- Activating your own secrets feels a little strange, but mostly, the ability to do this was preventing us from creating new and powerful secrets that trigger off of events you can easily control (like a minion dying). They end up functioning just like spells, instead of trying to bait your opponent into a bad play. This change keeps secrets working like traps you lay for your opponent, instead of spells that you cast and use on your own turn.
I would characterize this Secret change as a huge Paladin nerf, but Paladins are pretty much nonexistent at high levels of play, and their Secrets are gimmicky at best. However, this change turns those gimmicks into Disenchant material. For example, Redemption is a Paladin Secret that says the next minion of yours that dies, gets brought back to life at 1 HP. Pair that with a value creature with Charge like Argent Commander, and you can suicide into a minion and come back to deal some extra damage. Or, of course, you could use Redemption with a Legendary for some serious card advantage.
Well, not anymore.
In any case, Hearthstone is out, it’s fun, and it’s F2P for US audiences… and merely Free-to-Download, In-App Purchases Optional (F2DIAPO) for those in the EU. Blizzard is offering a WoW mount for those willing to get rolled by beta veterans until three wins are grinded out, so there’s that too.
According to the Blues, Blizzard’s F2P “Free to download, optional in-game purchases” Hearthstone will be released for real in a matter of weeks:
How close to the end of the beta are we? Don’t need an exact date, because I know that would be horrendous, but is this a matter of days or weeks or months?
I can’t say exactly, but it is soon. Not months.
Although there are a number of annoying bugs still kicking around, I have largely considered the game to be ready for Prime Time since the closed beta. The level of polish when it comes to sound effects, the implied physicality of the game pieces, and everything else is pretty astounding considering the size of the development team. For a while there were rumors floating around that the game wouldn’t be released until the iPad version was up, but it seems like that might be referring to the planned single-player Adventure Mode.
Whatever the case, I am very much looking forward to the release and any potential card tweaks that might go along with it. To an extent, it’s easy to sit on the sidelines and call the release of new card sets/expansions as “greedy,” but goddamn does it get annoying after a while when you see the same dozen cards get played in game after game. The metagame is in a healthy state of flux, but the core staples of most every deck do not.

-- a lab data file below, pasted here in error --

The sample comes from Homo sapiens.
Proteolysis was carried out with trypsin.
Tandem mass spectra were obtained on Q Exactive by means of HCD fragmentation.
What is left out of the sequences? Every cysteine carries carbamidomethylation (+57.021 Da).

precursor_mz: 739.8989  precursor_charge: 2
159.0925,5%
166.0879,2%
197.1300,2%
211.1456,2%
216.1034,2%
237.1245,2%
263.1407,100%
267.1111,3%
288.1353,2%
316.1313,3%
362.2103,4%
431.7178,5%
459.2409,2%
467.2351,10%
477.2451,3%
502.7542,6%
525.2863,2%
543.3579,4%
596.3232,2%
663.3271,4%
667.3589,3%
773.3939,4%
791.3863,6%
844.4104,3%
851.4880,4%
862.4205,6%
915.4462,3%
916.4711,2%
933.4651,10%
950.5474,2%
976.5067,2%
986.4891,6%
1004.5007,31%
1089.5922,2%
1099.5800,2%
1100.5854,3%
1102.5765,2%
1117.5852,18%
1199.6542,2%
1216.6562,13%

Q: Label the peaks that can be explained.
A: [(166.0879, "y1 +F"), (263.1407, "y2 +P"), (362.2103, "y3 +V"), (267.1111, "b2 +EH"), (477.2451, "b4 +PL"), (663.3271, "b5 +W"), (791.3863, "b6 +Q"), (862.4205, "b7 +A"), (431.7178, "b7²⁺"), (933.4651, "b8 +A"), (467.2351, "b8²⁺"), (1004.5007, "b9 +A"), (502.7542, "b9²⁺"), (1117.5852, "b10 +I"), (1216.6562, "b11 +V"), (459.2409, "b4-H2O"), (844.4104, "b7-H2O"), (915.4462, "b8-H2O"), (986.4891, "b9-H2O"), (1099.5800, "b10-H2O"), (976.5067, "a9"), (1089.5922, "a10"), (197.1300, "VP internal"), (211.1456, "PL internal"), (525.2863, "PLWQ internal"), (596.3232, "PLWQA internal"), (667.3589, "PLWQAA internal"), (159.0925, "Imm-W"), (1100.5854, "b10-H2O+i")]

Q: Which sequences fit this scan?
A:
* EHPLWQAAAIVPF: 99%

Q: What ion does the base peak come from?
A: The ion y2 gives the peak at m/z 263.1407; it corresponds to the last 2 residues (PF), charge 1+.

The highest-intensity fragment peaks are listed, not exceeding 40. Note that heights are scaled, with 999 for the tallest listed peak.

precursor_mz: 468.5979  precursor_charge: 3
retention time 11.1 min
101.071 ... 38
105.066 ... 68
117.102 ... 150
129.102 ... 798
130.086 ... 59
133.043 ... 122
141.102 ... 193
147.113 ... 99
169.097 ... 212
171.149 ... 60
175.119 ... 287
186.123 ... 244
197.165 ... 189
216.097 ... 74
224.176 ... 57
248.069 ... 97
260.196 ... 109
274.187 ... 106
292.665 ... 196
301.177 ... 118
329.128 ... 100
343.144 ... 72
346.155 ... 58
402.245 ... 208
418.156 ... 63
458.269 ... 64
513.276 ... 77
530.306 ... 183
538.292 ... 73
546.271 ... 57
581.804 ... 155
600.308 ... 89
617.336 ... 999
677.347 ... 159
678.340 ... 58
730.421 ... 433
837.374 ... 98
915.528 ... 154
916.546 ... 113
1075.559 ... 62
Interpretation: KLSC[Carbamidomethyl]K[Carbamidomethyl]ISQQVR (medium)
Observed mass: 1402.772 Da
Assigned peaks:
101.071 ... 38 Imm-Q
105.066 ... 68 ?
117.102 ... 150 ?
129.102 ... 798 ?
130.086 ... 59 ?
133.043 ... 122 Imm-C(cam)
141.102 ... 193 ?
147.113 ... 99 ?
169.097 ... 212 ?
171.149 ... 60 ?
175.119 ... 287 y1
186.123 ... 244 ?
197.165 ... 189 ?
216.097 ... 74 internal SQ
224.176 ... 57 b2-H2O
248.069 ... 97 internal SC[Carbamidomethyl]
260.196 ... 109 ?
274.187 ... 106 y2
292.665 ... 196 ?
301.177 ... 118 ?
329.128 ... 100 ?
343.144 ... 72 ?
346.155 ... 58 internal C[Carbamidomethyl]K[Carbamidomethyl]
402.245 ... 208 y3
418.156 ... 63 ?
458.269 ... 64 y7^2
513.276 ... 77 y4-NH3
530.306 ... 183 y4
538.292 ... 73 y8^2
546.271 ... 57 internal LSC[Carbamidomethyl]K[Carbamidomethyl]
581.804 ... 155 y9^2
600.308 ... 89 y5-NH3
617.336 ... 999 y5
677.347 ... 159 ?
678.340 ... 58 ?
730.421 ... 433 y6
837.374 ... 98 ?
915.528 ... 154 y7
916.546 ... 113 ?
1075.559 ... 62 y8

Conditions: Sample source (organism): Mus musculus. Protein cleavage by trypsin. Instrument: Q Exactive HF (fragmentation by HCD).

In news that I likely care about more than any possible reader, apparently there is a 4th (5th?) entry in the Deception series called Deception IV: Blood Ties and it’s being released this month. While it is obscure as hell, the Deception series was a set of rather groundbreaking PS1 games that were the precursor to games like Orcs Must Die. Essentially, you set up a number of nefarious traps in a mansion and then must lure trespassers to their doom by controlling an otherwise unarmed Gothic lady.
Here’s a video from Kagero: Deception 2, which is the sort of foundation of the series:
The graphics were pretty hideous even by the time the 3rd game was released, and the plot was Japanese nonsense, but the gameplay? Equal parts brilliant and hilarious. A large part of the game revolved around chaining trap combos, both because traps had cooldowns and because getting the bonus currency was required to unlock more traps/upgrade existing ones (and there was no farming). A fairly simple chain would go like this:
- Bear Trap at bottom of stairs.
- Giant Boulder crashes down stairs, knocks target into back wall.
- Push Wall knocks target back onto Bear Trap.
Sounds quaint, right? Well, it should, considering Deception started doing it in 1996 and Kagero in 1998. Those were good years – FF7 was 1997, FFT was 1998 as was Xenogears.
…all of which happened almost 20 years ago. Sigh.